For detailed specifications and dimension drawings, select the Specs tab above. Also, there's an even-handed look at the competition in the Comparison tab. Meanwhile, TL;DR
is chock full of nitty-gritty details so if you love delving deeply
into stuff some find too tedious to read, don't overlook this tab.
Note; if your gyro will function with a 1520μs servo, many pilots find our DS110CLHV
an attractive offering because it outputs 110 oz-in at an über speedy 0.035sec/60° (so it's fast enough for tail rotor use) but so versatile you can re-purpose it by plugging it into a receiver also.
These are mini-size servos with very small gears and operating
them manually via the servo horn may damage them. This damage is not
covered by warranty. Please do not treat these like a standard size
servos. You've been warned. Also, operating voltage is 4.8-8.4V, but
optimal performance is obtained with
a 2S LiPo instead of a BEC. This is because LiPos deliver the required
current without voltage spikes, noise, or otherwise adversely affecting
the delicate avionics (15C or better is recommended). After all,
synthetic orange colored Tang may have gone to the moon, but it doesn't
compare to freshly squeezed orange juice. Same thing when it comes to
feeding your avionics!
To begin, take note of the fact this is a brushless
servo. Lots of coreless servos look similar, but savvy modelers know
how brushless servos are different - and better! What's confusing is
they share nearly identical internal construction. In point of fact,
technically, the both are 'coreless' motors. This, as compared to the
workhorse of the industry - the FE-core 3-pole motor. The reason
coreless motors are preferred for high performance application is the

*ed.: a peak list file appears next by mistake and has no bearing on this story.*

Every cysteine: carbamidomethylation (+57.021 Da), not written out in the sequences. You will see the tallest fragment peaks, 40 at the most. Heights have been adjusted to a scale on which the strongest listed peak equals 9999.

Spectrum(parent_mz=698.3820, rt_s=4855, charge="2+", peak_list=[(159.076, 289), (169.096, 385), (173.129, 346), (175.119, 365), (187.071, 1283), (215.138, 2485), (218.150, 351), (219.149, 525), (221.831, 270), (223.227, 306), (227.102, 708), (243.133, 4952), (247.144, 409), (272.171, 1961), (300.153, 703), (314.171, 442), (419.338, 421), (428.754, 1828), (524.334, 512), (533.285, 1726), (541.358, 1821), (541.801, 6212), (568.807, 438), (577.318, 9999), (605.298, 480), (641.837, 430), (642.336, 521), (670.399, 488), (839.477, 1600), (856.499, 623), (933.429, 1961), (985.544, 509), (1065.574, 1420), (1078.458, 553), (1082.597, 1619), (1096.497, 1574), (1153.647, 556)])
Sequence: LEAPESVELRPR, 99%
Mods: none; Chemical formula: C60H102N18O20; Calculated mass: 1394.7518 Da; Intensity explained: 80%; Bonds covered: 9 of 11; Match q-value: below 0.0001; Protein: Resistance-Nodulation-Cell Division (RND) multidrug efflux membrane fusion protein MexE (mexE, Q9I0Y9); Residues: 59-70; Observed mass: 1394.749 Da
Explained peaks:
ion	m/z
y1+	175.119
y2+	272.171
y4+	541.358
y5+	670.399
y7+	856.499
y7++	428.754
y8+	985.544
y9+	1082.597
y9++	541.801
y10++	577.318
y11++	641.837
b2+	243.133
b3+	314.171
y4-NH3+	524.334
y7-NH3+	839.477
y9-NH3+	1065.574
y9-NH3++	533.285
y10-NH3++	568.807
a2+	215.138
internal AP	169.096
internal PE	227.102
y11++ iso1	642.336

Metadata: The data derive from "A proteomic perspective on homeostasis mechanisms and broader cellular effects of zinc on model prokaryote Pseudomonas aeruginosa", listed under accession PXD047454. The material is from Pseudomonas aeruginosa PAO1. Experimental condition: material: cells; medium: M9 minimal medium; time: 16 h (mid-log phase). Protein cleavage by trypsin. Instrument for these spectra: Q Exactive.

absence of an iron core, which means they accelerate faster. If you
compete, you know a faster servo is super important.
So what makes
the brushless motor different from the coreless motor if they both have
coreless-construction? One thing, it comes down to commutation, or how
they turn the electromagnets that make them spin, on-and-off. Basically,
a brushless motor has electronic instead of mechanical commutation.
Mechanical commutation depends on brushes. in the case of miniature
servo motors, the brushes are tiny little wires and they make and break
the magnetic fields as they jump the gap between windings as the motor
rotates. This technology is well over 100 years old. It's simple and
reliable - to a point.
Have you ever seen sparks when a motor is
run at night? What you're seeing as sparks are what's created as the
sharp edge of the brushes jump from field to field. They spark brightly
as they jump the gap just like an arc welder sparks when the electrode
makes contact with the surface being welded and current flows fast
enough to melt the wire. And just like an arc welder consumes the
electrode, over time minute bits of metal evaporate from the tips of the
brushes. The higher the current, the greater the wear because each
spark is bigger as the motor is loaded more, and more. Moreover, as the
metal evaporates off the tip of the wire brushes, it doesn't disappear.
Instead, it becomes tiny bits of metallic dust. Since servo motors are
sealed, you can't see the sparks - and this also means the dust stays
within the case. It accumulates, and no surprise to the engineers
amongst you, it acts exactly like an insulator. This leads brushed
motors to run hotter and hotter over time.
motors run cooler - always - because a) there are no sparks creating
heat, and b) because insulating dust doesn't accumulate internally. But
the real benefit to you it this one. Brushless motors last longer
because electrons don't wear out. How much longer? It varies with
current but on average, a brushless servo motor last as much as 5X
longer than a coreless servo-motor. Thus, even if your money grows on
trees, brushless servo motors are what you want so don't be fooled by
look-alike products equipped with coreless-motors!